Structure of TaS2, a bulk TaS2 and b monolayer TaS2. cf Band structure calculations by PBE functional. Partial band structures of bulk and monolayer TaS2 in c and e, respectively. Partial density of states (PDOS) of bulk and monolayer TaS2 in d and f, respectively

The results are in good agreement with previous calculations [47, 48]. Both the bulk and monolayer TaS2 have metallic in-phase states, and the band across the Fermi level is mostly composed of dx2 orbital of Ta atoms. The valence band is mainly composed of p orbitals of S atoms, while the conduction band is mainly from d orbitals of Ta atoms. At Γ point, an indirect gap is transiting to a direct gap from bulk to monolayer structure due to lacking of inter-plane interactions. The band structure was checked using HSE06 hybrid functionals (Fig. 6a, b). The results are similar to PBE except for a larger gap near Γ point for the HSE results, where the conduction band shifted toward lower energy for about 0.5 eV. The absorption spectrum of monolayer TaS2 was also calculated and it contains mainly four peaks at 1.41 eV, 2.00 eV, 6.61 eV, and 7.23 eV. Comparing the absorption spectra and the PDOS, as shown in Fig. 6c and d, the two peaks in the 0~2 eV region are provided by the S 3p→Ta 5d electronic transitions, and the S 3p → Ta 6 s electronic transitions contribute to the peaks in the 6~8 eV region.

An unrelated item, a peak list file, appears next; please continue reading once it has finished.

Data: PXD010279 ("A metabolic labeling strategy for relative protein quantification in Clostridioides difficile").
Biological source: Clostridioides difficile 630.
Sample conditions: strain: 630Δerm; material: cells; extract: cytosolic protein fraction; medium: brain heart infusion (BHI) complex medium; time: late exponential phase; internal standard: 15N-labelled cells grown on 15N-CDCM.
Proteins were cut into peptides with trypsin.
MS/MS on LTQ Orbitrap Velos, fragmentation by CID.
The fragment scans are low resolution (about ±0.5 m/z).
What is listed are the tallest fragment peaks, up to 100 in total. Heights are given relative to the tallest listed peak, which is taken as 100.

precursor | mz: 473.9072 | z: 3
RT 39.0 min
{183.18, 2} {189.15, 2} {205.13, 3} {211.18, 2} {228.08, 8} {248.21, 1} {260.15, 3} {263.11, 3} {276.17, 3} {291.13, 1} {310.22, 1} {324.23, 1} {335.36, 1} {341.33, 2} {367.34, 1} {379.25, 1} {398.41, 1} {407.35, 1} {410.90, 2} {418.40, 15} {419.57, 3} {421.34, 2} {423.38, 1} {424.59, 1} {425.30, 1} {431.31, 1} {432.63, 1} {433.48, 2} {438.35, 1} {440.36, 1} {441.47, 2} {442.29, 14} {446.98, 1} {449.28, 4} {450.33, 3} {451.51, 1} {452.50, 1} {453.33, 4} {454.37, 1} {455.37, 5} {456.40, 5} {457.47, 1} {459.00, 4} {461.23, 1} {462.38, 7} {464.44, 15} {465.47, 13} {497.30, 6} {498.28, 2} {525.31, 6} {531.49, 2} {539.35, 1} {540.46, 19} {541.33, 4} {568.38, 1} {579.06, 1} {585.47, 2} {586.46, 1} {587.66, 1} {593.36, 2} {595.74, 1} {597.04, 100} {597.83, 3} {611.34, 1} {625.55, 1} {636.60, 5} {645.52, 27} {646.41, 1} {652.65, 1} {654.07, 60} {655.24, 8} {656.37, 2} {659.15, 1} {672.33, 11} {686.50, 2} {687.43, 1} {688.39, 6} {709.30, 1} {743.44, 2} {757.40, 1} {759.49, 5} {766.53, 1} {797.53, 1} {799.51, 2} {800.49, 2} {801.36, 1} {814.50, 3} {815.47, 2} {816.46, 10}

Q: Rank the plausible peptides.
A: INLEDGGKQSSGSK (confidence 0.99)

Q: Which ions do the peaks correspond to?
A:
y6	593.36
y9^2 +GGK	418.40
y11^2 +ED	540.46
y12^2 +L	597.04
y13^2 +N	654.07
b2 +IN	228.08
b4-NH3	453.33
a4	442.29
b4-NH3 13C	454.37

Fig. 6

a Bulk and b monolayer TaS2 by HSE functionals. c Optical absorption spectra of monolayer TaS2. d PDOS by calculated by HSE. e The monolayer and f the two-layer DOS of QDs calculated by HSE

Next, the TaS2 QDs were modeled as clusters with one and two-layer of Ta-2S unit and compared their spin-polarized DOS. As shown in Fig. 6e and f, due to the dangling bonds of S atoms at the surface, the spin-polarized DOS of the one- and two-layer models show half-metallic nature, where there is a ~ 3 eV gap for the spin-up electrons that is twice the gap at Γ point of the infinite 2D monolayer in Fig. 6b. This demonstrates strong quantum confinement effect. The gap of spin-up electrons of the one-layer model is slightly larger than the two-layer model as a result of lacking inter-plane interactions.


TaS2 QDs having an average size of about 3 nm were prepared by ultrasonic method. The morphology and structural studies performed on the nanomaterials show that they have controllable and hexagonal honeycomb shape. The optical properties of the TaS2 QDs, including absorption and PL, were investigated. A red-shifted effect, compared to the bulk material, was observed and the QDs exhibited multicolor luminescence with strong absorption in near ultraviolet region. The band gap of the TaS2 QDs increased to 3.69 eV from indirect to direct band gap, hence exhibiting extraordinary optical properties. The indirect to direct transition and quantum confinement effect in the electronic structures were confirmed by first-principle calculations of a simple model of the QDs. These results will extend the application of TaS2 QDs in devices, such as photodetectors. Furthermore, the preparation method is also applicable to other layered materials to produce low-cost high-quality QDs from bulk materials.